• Eugene Weekly Loves You!
Share |

EW! A Blog.

September 23, 2010 01:28 PM

Yes, MFNW continued! And continued to be great! And then I got sick and had Chow to finish and ... and ... and ...

And suddenly it's September Twenty-freaking-third and I'd have to do some serious brain-wracking to figure out how we got this far into the month, but ANYWAY, let's just relive the magic of MFNW just a little bit longer, and then I'll shut up about it until next year.

(Saturday's Late Start Due to Food was courtesy of the incredible breakfast at Screen Door, which, for the record, lived up to the hype. I love it when that happens.)

So, thanks to the magic that can happen when you complain about stuff on Twitter, I got my MFNW on a little early on Saturday — starting at noonish at the OPB Music day party at Mississippi Studios. I gotta be honest: This thing kind of made me feel like a rock star. You walk in and there's an espresso cart. Voodoo Doughnut detritus is everywhere. At the bar on the venue side, a guy in a House Spirits shirt is making an endless stream of aquavit bloody Marys and delicious Salt & Peppers. He sets them on the bar. You walk up and take them. Magic. The fact that you're doing this while waiting for some of the most charming of Portland bands to play makes everything just fucking golden.

I missed most of And And And's set, but what I saw — madcap, multi-member, dancing-in-the-crowd, excitable child of indie and drinking rock tunes — was enough that I made a note to go see them later at Backspace. I saw a little more Typhoon, packed in as tightly as the audience at the bar's outdoor patio, and then claimed a great spot in the balcony for Tu Fawning, who just get better and better and better. My showgoing company explained them to someone by saying, "Sometimes they sound like Portishead — but they actually sound like Portishead, unlike all the other bands that people say sound like Portishead."

But they only sometimes sound like Portishead. The band's four members all constantly switch instruments; Corrina Repp and Joe Haege (who I never tire of pointing out is also in the excellent 31 Knots, assuming they still exist) swap lead vocals as elaborate percussion, an extraordinarily long trumpet, delicate keys and more layer into their atmospheric songs, which sometimes are for a little bit of dancing and more often are for swaying hypnotically in time.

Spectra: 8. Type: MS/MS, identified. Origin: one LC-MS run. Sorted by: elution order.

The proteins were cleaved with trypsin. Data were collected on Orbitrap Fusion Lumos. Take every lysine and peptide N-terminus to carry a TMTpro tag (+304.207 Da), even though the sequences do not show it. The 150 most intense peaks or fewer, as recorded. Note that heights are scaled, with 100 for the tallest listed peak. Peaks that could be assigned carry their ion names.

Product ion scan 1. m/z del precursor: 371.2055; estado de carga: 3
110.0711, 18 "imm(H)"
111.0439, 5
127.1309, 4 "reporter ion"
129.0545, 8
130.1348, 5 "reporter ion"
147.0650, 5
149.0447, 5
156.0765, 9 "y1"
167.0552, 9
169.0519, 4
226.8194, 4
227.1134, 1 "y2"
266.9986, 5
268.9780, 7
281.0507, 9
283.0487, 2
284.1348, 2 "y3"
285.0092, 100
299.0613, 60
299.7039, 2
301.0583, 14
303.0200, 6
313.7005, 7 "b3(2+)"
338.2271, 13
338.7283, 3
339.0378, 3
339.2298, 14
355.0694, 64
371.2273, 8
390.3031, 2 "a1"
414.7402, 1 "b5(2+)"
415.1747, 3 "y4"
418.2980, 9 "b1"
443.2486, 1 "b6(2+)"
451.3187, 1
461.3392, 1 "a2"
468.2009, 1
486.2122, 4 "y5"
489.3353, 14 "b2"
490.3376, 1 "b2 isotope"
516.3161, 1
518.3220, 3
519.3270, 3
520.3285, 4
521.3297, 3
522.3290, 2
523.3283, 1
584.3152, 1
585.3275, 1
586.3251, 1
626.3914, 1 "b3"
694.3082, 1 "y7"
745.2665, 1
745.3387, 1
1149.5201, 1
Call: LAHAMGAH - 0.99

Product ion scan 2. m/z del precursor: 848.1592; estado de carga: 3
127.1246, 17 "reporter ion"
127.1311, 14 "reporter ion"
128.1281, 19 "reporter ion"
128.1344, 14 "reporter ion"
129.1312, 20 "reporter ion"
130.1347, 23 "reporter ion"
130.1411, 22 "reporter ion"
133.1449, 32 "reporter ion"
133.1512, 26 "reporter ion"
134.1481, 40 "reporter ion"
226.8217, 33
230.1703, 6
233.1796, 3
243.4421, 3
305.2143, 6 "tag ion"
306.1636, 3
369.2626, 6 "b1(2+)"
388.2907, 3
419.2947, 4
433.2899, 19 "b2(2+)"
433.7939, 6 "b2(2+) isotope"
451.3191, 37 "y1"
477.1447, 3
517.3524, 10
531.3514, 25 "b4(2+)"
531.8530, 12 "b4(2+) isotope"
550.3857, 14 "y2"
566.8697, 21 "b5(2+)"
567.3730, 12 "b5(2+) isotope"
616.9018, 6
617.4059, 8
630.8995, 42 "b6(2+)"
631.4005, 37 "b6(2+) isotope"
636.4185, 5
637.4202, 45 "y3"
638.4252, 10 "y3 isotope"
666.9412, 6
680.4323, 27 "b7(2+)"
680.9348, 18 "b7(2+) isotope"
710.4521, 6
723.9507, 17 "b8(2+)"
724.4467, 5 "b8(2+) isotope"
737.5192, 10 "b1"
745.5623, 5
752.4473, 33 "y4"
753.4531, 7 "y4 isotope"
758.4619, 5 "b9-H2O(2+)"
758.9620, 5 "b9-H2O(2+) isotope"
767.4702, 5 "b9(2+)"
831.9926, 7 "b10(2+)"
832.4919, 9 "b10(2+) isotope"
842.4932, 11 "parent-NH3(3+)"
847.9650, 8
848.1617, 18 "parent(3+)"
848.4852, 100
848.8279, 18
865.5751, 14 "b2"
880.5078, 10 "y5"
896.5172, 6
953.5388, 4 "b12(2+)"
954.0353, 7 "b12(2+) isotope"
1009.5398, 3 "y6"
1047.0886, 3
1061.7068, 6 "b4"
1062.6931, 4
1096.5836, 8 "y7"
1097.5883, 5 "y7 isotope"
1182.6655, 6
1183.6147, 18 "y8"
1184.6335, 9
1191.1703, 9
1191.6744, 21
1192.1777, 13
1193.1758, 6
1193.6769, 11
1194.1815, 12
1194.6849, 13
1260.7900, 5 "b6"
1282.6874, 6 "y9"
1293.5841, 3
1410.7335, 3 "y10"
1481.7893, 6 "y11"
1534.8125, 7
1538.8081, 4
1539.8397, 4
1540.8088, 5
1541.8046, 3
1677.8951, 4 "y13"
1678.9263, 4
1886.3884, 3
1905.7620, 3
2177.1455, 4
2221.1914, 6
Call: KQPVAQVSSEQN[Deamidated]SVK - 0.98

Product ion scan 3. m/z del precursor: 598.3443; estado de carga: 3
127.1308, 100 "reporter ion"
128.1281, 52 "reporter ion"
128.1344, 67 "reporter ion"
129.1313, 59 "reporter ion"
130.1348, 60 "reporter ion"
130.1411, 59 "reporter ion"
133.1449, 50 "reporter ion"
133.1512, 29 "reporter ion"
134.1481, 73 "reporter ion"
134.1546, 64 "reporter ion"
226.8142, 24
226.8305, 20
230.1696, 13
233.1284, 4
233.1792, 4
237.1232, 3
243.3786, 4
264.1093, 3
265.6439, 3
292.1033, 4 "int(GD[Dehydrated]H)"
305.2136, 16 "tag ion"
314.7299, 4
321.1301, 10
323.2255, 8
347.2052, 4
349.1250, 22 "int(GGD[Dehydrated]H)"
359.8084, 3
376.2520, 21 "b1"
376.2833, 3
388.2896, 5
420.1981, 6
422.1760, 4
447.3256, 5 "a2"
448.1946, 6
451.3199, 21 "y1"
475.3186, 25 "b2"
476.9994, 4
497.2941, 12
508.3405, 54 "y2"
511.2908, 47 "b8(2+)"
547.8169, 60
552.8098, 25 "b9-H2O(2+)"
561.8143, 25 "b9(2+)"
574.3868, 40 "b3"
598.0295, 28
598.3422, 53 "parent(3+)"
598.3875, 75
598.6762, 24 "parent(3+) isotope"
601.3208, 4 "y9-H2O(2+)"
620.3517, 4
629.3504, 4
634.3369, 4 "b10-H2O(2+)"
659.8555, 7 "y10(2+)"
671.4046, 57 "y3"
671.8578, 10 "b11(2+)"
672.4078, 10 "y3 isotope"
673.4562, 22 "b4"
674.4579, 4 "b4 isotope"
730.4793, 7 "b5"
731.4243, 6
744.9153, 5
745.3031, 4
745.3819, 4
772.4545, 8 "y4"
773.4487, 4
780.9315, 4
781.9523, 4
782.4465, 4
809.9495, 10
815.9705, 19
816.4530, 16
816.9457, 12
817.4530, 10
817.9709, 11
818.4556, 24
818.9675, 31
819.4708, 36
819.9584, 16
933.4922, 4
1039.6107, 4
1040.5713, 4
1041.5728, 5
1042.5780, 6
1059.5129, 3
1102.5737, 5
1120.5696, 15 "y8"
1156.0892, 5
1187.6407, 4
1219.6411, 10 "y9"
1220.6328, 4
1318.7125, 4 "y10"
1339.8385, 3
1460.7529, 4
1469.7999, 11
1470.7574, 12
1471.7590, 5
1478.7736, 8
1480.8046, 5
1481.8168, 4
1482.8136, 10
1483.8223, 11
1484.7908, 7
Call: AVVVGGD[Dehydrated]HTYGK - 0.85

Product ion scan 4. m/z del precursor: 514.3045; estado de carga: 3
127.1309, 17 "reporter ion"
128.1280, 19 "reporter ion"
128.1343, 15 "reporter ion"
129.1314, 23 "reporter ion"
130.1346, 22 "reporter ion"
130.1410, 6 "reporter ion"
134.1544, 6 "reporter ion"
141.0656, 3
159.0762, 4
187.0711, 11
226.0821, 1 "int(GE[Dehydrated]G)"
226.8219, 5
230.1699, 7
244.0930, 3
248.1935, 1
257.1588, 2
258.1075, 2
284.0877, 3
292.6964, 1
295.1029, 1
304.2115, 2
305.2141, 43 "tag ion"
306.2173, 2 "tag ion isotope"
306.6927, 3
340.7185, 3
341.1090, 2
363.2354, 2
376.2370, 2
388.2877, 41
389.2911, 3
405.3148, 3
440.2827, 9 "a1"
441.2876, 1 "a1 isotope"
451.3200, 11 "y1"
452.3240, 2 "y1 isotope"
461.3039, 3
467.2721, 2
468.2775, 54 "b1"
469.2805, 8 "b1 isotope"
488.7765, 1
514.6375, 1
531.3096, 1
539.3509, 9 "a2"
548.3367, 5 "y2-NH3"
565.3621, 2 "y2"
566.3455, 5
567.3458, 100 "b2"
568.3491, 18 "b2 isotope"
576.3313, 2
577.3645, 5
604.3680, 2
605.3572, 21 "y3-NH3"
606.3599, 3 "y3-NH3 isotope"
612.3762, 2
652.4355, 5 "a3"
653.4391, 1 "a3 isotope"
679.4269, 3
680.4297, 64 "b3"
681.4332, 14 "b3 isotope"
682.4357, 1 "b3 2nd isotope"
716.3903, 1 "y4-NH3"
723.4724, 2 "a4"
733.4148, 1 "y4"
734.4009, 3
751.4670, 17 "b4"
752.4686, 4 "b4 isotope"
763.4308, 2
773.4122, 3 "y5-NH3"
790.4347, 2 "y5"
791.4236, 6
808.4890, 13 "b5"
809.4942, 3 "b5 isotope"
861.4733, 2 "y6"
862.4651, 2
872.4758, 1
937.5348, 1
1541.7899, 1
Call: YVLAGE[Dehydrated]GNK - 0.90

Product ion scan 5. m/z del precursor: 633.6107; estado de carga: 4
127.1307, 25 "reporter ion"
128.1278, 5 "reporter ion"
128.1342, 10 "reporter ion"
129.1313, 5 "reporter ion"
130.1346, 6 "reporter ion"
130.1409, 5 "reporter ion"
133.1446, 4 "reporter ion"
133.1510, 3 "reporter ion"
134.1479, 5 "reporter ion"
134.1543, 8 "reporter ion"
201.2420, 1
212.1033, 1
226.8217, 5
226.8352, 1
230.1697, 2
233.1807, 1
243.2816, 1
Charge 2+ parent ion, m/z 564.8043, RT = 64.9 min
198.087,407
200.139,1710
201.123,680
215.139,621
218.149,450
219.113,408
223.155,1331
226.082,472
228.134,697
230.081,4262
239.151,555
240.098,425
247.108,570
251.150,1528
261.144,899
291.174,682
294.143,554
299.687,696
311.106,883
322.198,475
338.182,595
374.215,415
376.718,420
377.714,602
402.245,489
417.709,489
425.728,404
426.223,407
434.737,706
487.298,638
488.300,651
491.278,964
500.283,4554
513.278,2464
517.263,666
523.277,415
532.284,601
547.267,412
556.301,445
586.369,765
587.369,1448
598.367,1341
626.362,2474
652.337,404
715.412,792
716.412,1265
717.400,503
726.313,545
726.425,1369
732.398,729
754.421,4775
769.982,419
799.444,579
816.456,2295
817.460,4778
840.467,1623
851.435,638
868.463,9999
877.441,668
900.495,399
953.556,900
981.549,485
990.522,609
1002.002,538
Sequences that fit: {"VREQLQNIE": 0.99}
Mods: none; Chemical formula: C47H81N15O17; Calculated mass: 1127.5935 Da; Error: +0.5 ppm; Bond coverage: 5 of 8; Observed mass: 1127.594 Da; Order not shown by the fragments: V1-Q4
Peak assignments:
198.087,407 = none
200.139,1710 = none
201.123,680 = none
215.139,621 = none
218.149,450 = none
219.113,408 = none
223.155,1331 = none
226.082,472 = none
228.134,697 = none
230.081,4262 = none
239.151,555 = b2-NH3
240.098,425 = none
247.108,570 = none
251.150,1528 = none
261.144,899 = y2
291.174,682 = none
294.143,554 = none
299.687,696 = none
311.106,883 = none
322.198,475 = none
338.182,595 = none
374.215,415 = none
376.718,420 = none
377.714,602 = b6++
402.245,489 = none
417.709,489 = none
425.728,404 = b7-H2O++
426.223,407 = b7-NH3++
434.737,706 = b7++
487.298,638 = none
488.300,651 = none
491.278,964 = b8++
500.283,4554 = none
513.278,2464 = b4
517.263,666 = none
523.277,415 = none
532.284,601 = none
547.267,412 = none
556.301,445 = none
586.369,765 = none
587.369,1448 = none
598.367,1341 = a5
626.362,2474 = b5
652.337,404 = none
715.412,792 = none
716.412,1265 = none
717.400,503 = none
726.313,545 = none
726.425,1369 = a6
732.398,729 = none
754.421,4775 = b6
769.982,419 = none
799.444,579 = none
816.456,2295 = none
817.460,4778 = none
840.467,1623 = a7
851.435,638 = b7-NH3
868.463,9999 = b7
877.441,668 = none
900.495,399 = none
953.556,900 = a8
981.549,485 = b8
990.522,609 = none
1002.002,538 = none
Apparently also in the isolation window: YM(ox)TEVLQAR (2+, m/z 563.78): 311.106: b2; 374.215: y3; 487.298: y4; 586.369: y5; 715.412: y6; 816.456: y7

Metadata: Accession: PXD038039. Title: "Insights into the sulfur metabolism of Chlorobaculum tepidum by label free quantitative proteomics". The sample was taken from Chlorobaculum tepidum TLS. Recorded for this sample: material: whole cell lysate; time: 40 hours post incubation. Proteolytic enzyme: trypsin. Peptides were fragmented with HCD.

We wandered in and out of the Mississippi main room and the back patio of the attached Bar Bar, watching Portland rock royalty stand around and running into former Eugenean Peter Dean, once of the Fast Computers, who now has a handful of projects and had a summer gig doing sound effects for the totally entertaining Trek in the Park.

Then it was time for The Thermals. Again. Still awesome. Wunderkind drummer Westin Glass had a giant green crystal around his neck; was it for mystical purposes, or is he secretly the Green Lantern? Singer/guitarist Hutch Harris was none too pleased with the monitor sound at the show’s start — “Could you make it not sound like shit up here?” he hollered after the first song — but by the end, even he had broken into a smile. The room had been loosely full up until the Thermals set, but everyone in the place seemed to pack in for the party’s grand finale. A couple of people in the front rows even started dancing. A little. The set was too short, mostly new songs plus “Pillar of Salt” and “No Culture Icons” — and from where I was standing upstairs I could see they cut two songs as the show went on — but it was transporting nonetheless. Kathy Foster bobs on her toes and smiles her enigmatic smile; Harris brings a focused ferocity; and Glass just smiles and smiles and smiles, tipping back on his drumstool at the end of a song as if he can hit the snare even harder with his feet off the ground.

We stepped into the sunlight confused. Daytime? Right. Daytime. Collect yourself and move along. Coffee, now, please. (Keep reading...)

Saturday night’s lineup was all over the place. I caught a few Laura Veirs songs, standing in the middle of Pioneer Courthouse Square, wishing I were seeing her in a small, intimate space, like when she played at John Henry’s, but liking the shifting backup band (Karl Blau! Chris Funk! And more!).

And And And packed the kids into the front half of Backspace, a spiffy all-ages venue right on the MAX line and just off Burnside. Members danced into the audience, the songs got shoutier and more exuberant and the crowd cheered madly when the singer introduced a new song called “I Want More Alcohol.” Also, I think there was confetti.